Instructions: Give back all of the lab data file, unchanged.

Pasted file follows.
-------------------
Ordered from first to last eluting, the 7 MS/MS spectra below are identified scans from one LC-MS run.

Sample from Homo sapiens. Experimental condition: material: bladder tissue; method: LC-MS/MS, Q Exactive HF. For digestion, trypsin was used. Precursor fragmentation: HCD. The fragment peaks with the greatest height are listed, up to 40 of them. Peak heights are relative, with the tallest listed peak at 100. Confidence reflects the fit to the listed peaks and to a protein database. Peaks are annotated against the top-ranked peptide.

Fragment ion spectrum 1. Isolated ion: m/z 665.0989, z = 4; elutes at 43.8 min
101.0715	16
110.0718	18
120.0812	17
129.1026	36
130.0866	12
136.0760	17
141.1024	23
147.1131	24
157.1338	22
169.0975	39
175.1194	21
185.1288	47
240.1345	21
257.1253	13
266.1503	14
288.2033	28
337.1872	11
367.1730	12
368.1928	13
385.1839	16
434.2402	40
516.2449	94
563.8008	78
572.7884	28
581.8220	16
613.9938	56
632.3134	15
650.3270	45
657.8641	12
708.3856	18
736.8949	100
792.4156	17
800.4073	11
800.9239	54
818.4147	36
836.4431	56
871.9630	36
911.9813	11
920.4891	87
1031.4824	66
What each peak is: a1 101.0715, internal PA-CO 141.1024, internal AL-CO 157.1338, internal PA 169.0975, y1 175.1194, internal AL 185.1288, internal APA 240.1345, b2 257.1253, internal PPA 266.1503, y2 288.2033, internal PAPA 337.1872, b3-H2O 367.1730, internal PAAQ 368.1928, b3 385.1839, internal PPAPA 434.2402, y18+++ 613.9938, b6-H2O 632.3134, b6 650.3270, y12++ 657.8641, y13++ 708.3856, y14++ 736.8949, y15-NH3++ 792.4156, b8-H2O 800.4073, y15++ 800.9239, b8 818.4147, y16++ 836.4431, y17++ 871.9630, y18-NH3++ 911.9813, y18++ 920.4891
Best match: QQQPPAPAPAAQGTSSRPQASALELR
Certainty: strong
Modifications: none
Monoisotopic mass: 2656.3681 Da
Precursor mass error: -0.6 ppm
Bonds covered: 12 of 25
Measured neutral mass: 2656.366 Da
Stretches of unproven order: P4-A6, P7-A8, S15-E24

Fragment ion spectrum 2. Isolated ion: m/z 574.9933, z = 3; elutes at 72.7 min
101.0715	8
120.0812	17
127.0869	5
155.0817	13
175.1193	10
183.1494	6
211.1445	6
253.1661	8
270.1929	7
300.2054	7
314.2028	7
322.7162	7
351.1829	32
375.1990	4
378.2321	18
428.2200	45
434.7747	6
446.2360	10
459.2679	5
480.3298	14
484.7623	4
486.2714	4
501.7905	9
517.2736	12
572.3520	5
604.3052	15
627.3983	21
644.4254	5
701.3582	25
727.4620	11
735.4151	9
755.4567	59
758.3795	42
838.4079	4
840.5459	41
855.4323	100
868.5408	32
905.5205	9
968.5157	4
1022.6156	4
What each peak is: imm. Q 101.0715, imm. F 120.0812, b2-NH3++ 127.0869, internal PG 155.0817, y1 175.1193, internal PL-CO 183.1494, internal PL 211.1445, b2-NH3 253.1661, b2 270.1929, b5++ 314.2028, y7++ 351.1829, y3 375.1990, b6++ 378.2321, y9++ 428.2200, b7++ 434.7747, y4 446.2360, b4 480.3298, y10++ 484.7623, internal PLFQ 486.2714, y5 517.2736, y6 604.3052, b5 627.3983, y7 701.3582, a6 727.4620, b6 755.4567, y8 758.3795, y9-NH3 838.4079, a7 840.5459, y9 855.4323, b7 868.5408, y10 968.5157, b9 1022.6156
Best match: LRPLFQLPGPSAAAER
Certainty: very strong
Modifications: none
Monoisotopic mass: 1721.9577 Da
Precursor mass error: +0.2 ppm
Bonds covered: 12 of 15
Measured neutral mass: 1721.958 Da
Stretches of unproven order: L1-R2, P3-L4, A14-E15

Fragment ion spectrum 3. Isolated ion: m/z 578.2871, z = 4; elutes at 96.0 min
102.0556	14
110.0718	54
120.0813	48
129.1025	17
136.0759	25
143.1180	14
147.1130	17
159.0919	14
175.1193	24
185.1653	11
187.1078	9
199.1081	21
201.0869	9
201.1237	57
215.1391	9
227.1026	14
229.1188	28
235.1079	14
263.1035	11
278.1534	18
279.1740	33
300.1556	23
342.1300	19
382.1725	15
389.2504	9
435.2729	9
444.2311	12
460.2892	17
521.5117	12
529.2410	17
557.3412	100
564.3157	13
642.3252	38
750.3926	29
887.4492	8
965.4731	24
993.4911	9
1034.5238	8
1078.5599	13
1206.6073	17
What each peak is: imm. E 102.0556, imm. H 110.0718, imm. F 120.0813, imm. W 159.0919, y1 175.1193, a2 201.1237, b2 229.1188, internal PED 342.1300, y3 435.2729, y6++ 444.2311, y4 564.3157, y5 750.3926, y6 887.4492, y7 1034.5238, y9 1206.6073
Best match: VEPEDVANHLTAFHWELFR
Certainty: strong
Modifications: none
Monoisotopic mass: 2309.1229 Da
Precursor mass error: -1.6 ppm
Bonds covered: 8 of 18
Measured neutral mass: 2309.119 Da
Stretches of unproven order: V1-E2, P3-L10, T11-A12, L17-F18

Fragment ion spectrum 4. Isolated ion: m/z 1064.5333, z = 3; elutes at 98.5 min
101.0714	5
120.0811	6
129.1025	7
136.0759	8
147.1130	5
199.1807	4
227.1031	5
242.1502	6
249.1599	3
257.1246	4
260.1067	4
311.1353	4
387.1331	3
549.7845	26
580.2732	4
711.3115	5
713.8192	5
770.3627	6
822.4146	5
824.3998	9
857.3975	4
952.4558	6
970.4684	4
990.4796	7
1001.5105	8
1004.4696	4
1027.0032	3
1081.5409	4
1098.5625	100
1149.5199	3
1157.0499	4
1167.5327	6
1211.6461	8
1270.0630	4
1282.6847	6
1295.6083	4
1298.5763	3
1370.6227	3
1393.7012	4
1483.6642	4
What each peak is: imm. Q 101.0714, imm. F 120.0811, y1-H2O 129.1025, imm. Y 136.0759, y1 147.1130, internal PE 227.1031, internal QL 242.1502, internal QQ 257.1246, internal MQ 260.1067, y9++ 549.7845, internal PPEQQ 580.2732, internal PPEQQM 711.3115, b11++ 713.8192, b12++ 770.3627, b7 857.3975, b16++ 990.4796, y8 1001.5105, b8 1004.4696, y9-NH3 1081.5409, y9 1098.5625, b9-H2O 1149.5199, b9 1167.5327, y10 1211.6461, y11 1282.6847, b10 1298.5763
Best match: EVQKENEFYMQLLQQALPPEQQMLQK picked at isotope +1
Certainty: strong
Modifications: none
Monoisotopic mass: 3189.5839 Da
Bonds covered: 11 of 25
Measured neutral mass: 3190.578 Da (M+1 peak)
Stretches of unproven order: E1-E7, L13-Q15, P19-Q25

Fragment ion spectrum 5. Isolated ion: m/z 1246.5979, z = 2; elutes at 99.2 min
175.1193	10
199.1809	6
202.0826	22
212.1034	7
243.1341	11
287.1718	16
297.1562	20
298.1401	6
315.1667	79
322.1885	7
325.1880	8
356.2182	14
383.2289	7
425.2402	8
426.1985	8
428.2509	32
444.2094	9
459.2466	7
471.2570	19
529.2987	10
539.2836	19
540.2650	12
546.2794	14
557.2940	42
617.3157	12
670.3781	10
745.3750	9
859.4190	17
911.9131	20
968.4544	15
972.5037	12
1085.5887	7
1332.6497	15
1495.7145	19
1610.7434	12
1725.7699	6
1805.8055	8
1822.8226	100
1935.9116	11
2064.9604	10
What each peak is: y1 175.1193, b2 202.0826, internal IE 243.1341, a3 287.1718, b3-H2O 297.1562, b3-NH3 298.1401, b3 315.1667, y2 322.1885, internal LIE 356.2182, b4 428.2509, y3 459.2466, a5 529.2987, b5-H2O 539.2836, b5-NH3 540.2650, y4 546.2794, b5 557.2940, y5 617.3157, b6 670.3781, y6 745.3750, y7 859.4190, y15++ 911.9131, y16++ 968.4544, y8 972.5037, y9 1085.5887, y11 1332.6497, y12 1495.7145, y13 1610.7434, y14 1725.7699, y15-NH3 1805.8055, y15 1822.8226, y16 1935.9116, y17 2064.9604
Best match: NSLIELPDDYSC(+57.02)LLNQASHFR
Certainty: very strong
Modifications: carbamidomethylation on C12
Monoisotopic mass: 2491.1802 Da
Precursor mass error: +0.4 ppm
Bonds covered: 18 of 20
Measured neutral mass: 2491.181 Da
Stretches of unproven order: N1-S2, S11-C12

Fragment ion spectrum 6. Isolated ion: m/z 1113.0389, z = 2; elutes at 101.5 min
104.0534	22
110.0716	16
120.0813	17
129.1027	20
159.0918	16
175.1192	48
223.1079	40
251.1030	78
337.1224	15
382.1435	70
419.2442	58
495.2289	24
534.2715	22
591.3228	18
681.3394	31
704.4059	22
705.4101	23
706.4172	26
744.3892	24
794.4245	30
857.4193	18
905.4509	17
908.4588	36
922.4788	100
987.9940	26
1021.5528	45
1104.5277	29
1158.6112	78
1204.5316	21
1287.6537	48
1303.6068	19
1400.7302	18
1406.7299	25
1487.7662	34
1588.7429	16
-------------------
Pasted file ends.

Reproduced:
Ordered from first to last eluting, the 7 MS/MS spectra below are identified scans from one LC-MS run.

Sample from Homo sapiens. Experimental condition: material: bladder tissue; method: LC-MS/MS, Q Exactive HF. For digestion, trypsin was used. Precursor fragmentation: HCD. The fragment peaks with the greatest height are listed, up to 40 of them. Peak heights are relative, with the tallest listed peak at 100. Confidence reflects the fit to the listed peaks and to a protein database. Peaks are annotated against the top-ranked peptide.

Fragment ion spectrum 1. Isolated ion: m/z 665.0989, z = 4; elutes at 43.8 min
101.0715	16
110.0718	18
120.0812	17
129.1026	36
130.0866	12
136.0760	17
141.1024	23
147.1131	24
157.1338	22
169.0975	39
175.1194	21
185.1288	47
240.1345	21
257.1253	13
266.1503	14
288.2033	28
337.1872	11
367.1730	12
368.1928	13
385.1839	16
434.2402	40
516.2449	94
563.8008	78
572.7884	28
581.8220	16
613.9938	56
632.3134	15
650.3270	45
657.8641	12
708.3856	18
736.8949	100
792.4156	17
800.4073	11
800.9239	54
818.4147	36
836.4431	56
871.9630	36
911.9813	11
920.4891	87
1031.4824	66
What each peak is: a1 101.0715, internal PA-CO 141.1024, internal AL-CO 157.1338, internal PA 169.0975, y1 175.1194, internal AL 185.1288, internal APA 240.1345, b2 257.1253, internal PPA 266.1503, y2 288.2033, internal PAPA 337.1872, b3-H2O 367.1730, internal PAAQ 368.1928, b3 385.1839, internal PPAPA 434.2402, y18+++ 613.9938, b6-H2O 632.3134, b6 650.3270, y12++ 657.8641, y13++ 708.3856, y14++ 736.8949, y15-NH3++ 792.4156, b8-H2O 800.4073, y15++ 800.9239, b8 818.4147, y16++ 836.4431, y17++ 871.9630, y18-NH3++ 911.9813, y18++ 920.4891
Best match: QQQPPAPAPAAQGTSSRPQASALELR
Certainty: strong
Modifications: none
Monoisotopic mass: 2656.3681 Da
Precursor mass error: -0.6 ppm
Bonds covered: 12 of 25
Measured neutral mass: 2656.366 Da
Stretches of unproven order: P4-A6, P7-A8, S15-E24

Fragment ion spectrum 2. Isolated ion: m/z 574.9933, z = 3; elutes at 72.7 min
101.0715	8
120.0812	17
127.0869	5
155.0817	13
175.1193	10
183.1494	6
211.1445	6
253.1661	8
270.1929	7
300.2054	7
314.2028	7
322.7162	7
351.1829	32
375.1990	4
378.2321	18
428.2200	45
434.7747	6
446.2360	10
459.2679	5
480.3298	14
484.7623	4
486.2714	4
501.7905	9
517.2736	12
572.3520	5
604.3052	15
627.3983	21
644.4254	5
701.3582	25
727.4620	11
735.4151	9
755.4567	59
758.3795	42
838.4079	4
840.5459	41
855.4323	100
868.5408	32
905.5205	9
968.5157	4
1022.6156	4
What each peak is: imm. Q 101.0715, imm. F 120.0812, b2-NH3++ 127.0869, internal PG 155.0817, y1 175.1193, internal PL-CO 183.1494, internal PL 211.1445, b2-NH3 253.1661, b2 270.1929, b5++ 314.2028, y7++ 351.1829, y3 375.1990, b6++ 378.2321, y9++ 428.2200, b7++ 434.7747, y4 446.2360, b4 480.3298, y10++ 484.7623, internal PLFQ 486.2714, y5 517.2736, y6 604.3052, b5 627.3983, y7 701.3582, a6 727.4620, b6 755.4567, y8 758.3795, y9-NH3 838.4079, a7 840.5459, y9 855.4323, b7 868.5408, y10 968.5157, b9 1022.6156
Best match: LRPLFQLPGPSAAAER
Certainty: very strong
Modifications: none
Monoisotopic mass: 1721.9577 Da
Precursor mass error: +0.2 ppm
Bonds covered: 12 of 15
Measured neutral mass: 1721.958 Da
Stretches of unproven order: L1-R2, P3-L4, A14-E15

Fragment ion spectrum 3. Isolated ion: m/z 578.2871, z = 4; elutes at 96.0 min
102.0556	14
110.0718	54
120.0813	48
129.1025	17
136.0759	25
143.1180	14
147.1130	17
159.0919	14
175.1193	24
185.1653	11
187.1078	9
199.1081	21
201.0869	9
201.1237	57
215.1391	9
227.1026	14
229.1188	28
235.1079	14
263.1035	11
278.1534	18
279.1740	33
300.1556	23
342.1300	19
382.1725	15
389.2504	9
435.2729	9
444.2311	12
460.2892	17
521.5117	12
529.2410	17
557.3412	100
564.3157	13
642.3252	38
750.3926	29
887.4492	8
965.4731	24
993.4911	9
1034.5238	8
1078.5599	13
1206.6073	17
What each peak is: imm. E 102.0556, imm. H 110.0718, imm. F 120.0813, imm. W 159.0919, y1 175.1193, a2 201.1237, b2 229.1188, internal PED 342.1300, y3 435.2729, y6++ 444.2311, y4 564.3157, y5 750.3926, y6 887.4492, y7 1034.5238, y9 1206.6073
Best match: VEPEDVANHLTAFHWELFR
Certainty: strong
Modifications: none
Monoisotopic mass: 2309.1229 Da
Precursor mass error: -1.6 ppm
Bonds covered: 8 of 18
Measured neutral mass: 2309.119 Da
Stretches of unproven order: V1-E2, P3-L10, T11-A12, L17-F18

Fragment ion spectrum 4. Isolated ion: m/z 1064.5333, z = 3; elutes at 98.5 min
101.0714	5
120.0811	6
129.1025	7
136.0759	8
147.1130	5
199.1807	4
227.1031	5
242.1502	6
249.1599	3
257.1246	4
260.1067	4
311.1353	4
387.1331	3
549.7845	26
580.2732	4
711.3115	5
713.8192	5
770.3627	6
822.4146	5
824.3998	9
857.3975	4
952.4558	6
970.4684	4
990.4796	7
1001.5105	8
1004.4696	4
1027.0032	3
1081.5409	4
1098.5625	100
1149.5199	3
1157.0499	4
1167.5327	6
1211.6461	8
1270.0630	4
1282.6847	6
1295.6083	4
1298.5763	3
1370.6227	3
1393.7012	4
1483.6642	4
What each peak is: imm. Q 101.0714, imm. F 120.0811, y1-H2O 129.1025, imm. Y 136.0759, y1 147.1130, internal PE 227.1031, internal QL 242.1502, internal QQ 257.1246, internal MQ 260.1067, y9++ 549.7845, internal PPEQQ 580.2732, internal PPEQQM 711.3115, b11++ 713.8192, b12++ 770.3627, b7 857.3975, b16++ 990.4796, y8 1001.5105, b8 1004.4696, y9-NH3 1081.5409, y9 1098.5625, b9-H2O 1149.5199, b9 1167.5327, y10 1211.6461, y11 1282.6847, b10 1298.5763
Best match: EVQKENEFYMQLLQQALPPEQQMLQK picked at isotope +1
Certainty: strong
Modifications: none
Monoisotopic mass: 3189.5839 Da
Bonds covered: 11 of 25
Measured neutral mass: 3190.578 Da (M+1 peak)
Stretches of unproven order: E1-E7, L13-Q15, P19-Q25

Fragment ion spectrum 5. Isolated ion: m/z 1246.5979, z = 2; elutes at 99.2 min
175.1193	10
199.1809	6
202.0826	22
212.1034	7
243.1341	11
287.1718	16
297.1562	20
298.1401	6
315.1667	79
322.1885	7
325.1880	8
356.2182	14
383.2289	7
425.2402	8
426.1985	8
428.2509	32
444.2094	9
459.2466	7
471.2570	19
529.2987	10
539.2836	19
540.2650	12
546.2794	14
557.2940	42
617.3157	12
670.3781	10
745.3750	9
859.4190	17
911.9131	20
968.4544	15
972.5037	12
1085.5887	7
1332.6497	15
1495.7145	19
1610.7434	12
1725.7699	6
1805.8055	8
1822.8226	100
1935.9116	11
2064.9604	10
What each peak is: y1 175.1193, b2 202.0826, internal IE 243.1341, a3 287.1718, b3-H2O 297.1562, b3-NH3 298.1401, b3 315.1667, y2 322.1885, internal LIE 356.2182, b4 428.2509, y3 459.2466, a5 529.2987, b5-H2O 539.2836, b5-NH3 540.2650, y4 546.2794, b5 557.2940, y5 617.3157, b6 670.3781, y6 745.3750, y7 859.4190, y15++ 911.9131, y16++ 968.4544, y8 972.5037, y9 1085.5887, y11 1332.6497, y12 1495.7145, y13 1610.7434, y14 1725.7699, y15-NH3 1805.8055, y15 1822.8226, y16 1935.9116, y17 2064.9604
Best match: NSLIELPDDYSC(+57.02)LLNQASHFR
Certainty: very strong
Modifications: carbamidomethylation on C12
Monoisotopic mass: 2491.1802 Da
Precursor mass error: +0.4 ppm
Bonds covered: 18 of 20
Measured neutral mass: 2491.181 Da
Stretches of unproven order: N1-S2, S11-C12

Fragment ion spectrum 6. Isolated ion: m/z 1113.0389, z = 2; elutes at 101.5 min
104.0534	22
110.0716	16
120.0813	17
129.1027	20
159.0918	16
175.1192	48
223.1079	40
251.1030	78
337.1224	15
382.1435	70
419.2442	58
495.2289	24
534.2715	22
591.3228	18
681.3394	31
704.4059	22
705.4101	23
706.4172	26
744.3892	24
794.4245	30
857.4193	18
905.4509	17
908.4588	36
922.4788	100
987.9940	26
1021.5528	45
1104.5277	29
1158.6112	78
1204.5316	21
1287.6537	48
1303.6068	19
1400.7302	18
1406.7299	25
1487.7662	34
1588.7429	16